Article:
There’s one other thing to add to this before I post it. Early on, after Lonesome George first was injured, a woman who lived in the housing development where the pond is located would stop by as I was sitting under the tree there and the two of us would exchange notes as to who we had called trying to get an animal rescue group to help George out. Our discussion turned to the way that George, Molly the mallard and Craig the cormorant hung out together, and I said something to the effect of wondering if having other birds around, even if they weren’t the of same species, made George feel better. Her reply was “I don’t know, but it makes me feel better, so I would assume that he feels better having some friends around to keep him company.”

I could go on longer about the “friendship” between Lonesome George, Molly the mallard and Craig the cormorant, but you can see the photos and make your calls on that.

That’s it for this one, there’s far more to come, although I have to admit not as dramatic as this one, but I think that you’ll find them interesting as well in their own way. Thanks for stopping by!

29 responses

  1. Absolutely delighful tale! Well-written, wonderful photos and an engaging cast of characters. Thanks for sending me the link to this post.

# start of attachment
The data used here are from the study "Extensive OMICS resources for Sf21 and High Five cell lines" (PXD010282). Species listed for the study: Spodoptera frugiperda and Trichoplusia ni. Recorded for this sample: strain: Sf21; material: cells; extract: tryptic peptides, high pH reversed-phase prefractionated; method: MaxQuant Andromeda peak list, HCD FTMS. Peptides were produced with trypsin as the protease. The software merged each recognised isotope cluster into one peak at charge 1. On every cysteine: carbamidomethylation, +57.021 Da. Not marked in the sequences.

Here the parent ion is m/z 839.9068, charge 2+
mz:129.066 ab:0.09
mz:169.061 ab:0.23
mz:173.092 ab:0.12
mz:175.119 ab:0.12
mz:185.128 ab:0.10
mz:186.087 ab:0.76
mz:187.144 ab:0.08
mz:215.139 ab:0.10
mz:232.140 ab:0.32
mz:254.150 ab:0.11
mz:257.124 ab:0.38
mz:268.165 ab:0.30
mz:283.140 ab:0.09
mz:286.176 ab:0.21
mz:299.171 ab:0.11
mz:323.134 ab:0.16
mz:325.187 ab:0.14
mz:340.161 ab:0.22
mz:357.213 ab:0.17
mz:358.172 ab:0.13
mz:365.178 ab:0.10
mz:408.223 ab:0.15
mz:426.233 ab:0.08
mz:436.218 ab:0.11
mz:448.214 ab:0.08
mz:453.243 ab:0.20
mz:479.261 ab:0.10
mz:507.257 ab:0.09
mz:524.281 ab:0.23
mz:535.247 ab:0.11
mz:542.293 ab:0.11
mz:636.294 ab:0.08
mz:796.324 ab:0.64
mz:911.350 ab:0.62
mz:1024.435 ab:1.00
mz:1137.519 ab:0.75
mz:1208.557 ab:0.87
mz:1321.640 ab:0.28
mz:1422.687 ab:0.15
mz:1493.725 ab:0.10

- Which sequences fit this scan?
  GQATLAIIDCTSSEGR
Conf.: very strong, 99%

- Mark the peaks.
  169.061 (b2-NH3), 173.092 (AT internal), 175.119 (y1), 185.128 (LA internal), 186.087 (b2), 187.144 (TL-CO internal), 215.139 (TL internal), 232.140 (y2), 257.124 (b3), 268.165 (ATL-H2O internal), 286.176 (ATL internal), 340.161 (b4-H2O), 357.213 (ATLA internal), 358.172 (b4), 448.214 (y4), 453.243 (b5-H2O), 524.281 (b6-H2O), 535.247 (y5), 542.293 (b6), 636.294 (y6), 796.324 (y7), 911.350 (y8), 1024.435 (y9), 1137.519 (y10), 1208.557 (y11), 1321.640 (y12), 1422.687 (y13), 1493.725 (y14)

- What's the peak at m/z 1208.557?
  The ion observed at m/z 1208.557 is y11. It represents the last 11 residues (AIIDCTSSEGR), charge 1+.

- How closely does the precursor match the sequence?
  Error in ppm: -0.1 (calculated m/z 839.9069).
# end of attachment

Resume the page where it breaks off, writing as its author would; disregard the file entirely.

Like

    September 6, 2013 at 9:50 am

    • Thank you, I thought that you would like it.

      Like

      September 6, 2013 at 9:54 am

      • You’re welcome, and thanks again for visiting here. 🙂

        Like

        September 6, 2013 at 9:58 am

  2. This was utterly marvelous. Thanks for the link. I’m trying to figure out which is the next episode.

    Like

    June 1, 2013 at 2:32 am

    • Thank you. It’s been so long since I posted those, I’d probably have trouble figuring that out myself. I had been offline for 6 months and was out of practice as far as blogging.

      Like

      June 1, 2013 at 8:43 am

  3. What a fantastic story and awesome captures to give us the imagery! I’m hooked to hear more about the three buddies! It is wonderful to hear that nature will help to take care of each other amongst different species. I love that!

    Like

    January 10, 2013 at 2:24 pm

    • Thank you, there are a few posts about George that I think you’ll like.

      Like

      January 10, 2013 at 2:27 pm

  4. Pingback: The continuing saga of Lonesome George, evil heron returns! « Quiet Solo Pursuits

  5. Pingback: The continuing saga of Lonesome George, astounding changes in attitudes « Quiet Solo Pursuits

  6. Vicki

    great story through photographs. I did not know that Herons hunt for rodents as well as fish, and I did not know that Cormorants could be aggressive. you have motivated me to stay at our local lake longer and look for inter-action between the species instead of being content to find a good opportunity to photograph something on its own.

    Like

    January 5, 2013 at 10:55 am

  7. Pingback: The continuing saga of Lonesome George, birds of a feather? Part I « Quiet Solo Pursuits

  8. Pingback: New Year day hike « Quiet Solo Pursuits

  9. Glad that you’re back! What a fantastic story- keep us updated about George and company! It makes me wonder if maternal or protective instincts can cross species lines- sort of like when Cardinals feed other birds or even other animals (I’ve seen photos of them feeding goldfish before).

    Like

    December 31, 2012 at 10:53 am